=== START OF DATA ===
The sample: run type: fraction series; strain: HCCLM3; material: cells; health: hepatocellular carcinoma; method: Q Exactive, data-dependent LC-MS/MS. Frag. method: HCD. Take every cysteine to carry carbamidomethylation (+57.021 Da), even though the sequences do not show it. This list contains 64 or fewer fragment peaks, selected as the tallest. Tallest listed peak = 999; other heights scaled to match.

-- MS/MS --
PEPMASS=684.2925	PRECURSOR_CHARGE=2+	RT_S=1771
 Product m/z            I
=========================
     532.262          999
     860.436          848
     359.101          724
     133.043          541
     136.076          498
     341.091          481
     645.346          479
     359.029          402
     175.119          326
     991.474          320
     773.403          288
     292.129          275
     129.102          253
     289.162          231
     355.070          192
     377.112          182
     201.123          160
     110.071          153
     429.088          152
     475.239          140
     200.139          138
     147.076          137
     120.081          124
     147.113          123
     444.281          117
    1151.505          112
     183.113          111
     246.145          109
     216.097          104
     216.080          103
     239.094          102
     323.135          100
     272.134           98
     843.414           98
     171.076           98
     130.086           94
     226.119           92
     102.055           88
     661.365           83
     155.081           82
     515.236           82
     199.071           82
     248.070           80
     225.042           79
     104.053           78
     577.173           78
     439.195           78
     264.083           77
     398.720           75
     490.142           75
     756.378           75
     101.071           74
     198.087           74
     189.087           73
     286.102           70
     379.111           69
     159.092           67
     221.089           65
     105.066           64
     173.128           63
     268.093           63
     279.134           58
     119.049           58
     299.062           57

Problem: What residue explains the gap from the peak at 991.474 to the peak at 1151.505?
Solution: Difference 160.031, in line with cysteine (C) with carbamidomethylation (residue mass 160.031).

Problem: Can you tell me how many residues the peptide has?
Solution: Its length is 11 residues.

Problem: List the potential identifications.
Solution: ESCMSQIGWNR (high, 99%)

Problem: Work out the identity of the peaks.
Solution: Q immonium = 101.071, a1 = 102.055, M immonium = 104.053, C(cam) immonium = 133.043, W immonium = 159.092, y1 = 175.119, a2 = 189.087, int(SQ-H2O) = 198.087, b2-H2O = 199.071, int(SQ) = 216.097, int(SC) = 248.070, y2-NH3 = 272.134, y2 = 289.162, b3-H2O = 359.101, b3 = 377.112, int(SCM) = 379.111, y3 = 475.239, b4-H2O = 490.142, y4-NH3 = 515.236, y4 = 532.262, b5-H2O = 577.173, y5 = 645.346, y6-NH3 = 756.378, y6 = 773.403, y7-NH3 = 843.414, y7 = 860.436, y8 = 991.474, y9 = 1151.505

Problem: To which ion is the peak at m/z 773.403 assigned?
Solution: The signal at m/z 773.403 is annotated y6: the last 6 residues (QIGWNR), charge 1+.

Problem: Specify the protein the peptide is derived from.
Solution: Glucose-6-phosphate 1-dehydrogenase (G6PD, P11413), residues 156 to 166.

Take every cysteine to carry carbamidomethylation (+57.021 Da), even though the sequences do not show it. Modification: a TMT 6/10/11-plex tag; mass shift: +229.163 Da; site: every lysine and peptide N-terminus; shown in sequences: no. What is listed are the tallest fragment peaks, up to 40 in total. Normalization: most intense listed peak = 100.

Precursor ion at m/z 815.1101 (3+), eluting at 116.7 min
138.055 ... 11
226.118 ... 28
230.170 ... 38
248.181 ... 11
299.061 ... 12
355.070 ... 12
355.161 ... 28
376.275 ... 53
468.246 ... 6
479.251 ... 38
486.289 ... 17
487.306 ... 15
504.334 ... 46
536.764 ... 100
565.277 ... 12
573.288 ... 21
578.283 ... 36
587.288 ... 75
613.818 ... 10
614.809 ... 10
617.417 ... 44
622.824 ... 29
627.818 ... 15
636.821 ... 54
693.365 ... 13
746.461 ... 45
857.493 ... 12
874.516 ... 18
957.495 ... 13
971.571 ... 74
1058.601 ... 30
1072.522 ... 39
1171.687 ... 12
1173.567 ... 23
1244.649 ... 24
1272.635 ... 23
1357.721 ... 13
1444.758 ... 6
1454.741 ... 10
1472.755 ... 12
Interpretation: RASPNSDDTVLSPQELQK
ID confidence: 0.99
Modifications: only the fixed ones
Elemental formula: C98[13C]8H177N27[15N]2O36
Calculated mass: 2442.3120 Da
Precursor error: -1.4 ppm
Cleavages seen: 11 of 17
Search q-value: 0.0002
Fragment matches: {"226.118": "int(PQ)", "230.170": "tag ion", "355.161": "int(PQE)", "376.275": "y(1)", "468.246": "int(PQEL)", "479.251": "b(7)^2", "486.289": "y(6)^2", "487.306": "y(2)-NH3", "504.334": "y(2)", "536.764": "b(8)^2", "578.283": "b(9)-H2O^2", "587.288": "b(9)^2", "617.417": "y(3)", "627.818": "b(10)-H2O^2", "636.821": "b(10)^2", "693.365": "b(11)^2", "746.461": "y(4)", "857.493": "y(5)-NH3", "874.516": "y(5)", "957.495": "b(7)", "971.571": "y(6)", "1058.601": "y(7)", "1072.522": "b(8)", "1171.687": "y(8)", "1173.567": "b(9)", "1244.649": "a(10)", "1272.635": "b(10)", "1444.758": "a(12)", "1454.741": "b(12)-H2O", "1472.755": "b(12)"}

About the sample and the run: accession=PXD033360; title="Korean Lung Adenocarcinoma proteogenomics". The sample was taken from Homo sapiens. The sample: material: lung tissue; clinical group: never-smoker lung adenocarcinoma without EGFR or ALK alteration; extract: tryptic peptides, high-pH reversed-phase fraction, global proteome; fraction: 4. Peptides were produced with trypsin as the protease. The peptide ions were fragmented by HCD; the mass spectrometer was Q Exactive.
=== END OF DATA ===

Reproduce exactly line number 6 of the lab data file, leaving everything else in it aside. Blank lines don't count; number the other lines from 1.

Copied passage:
     532.262          999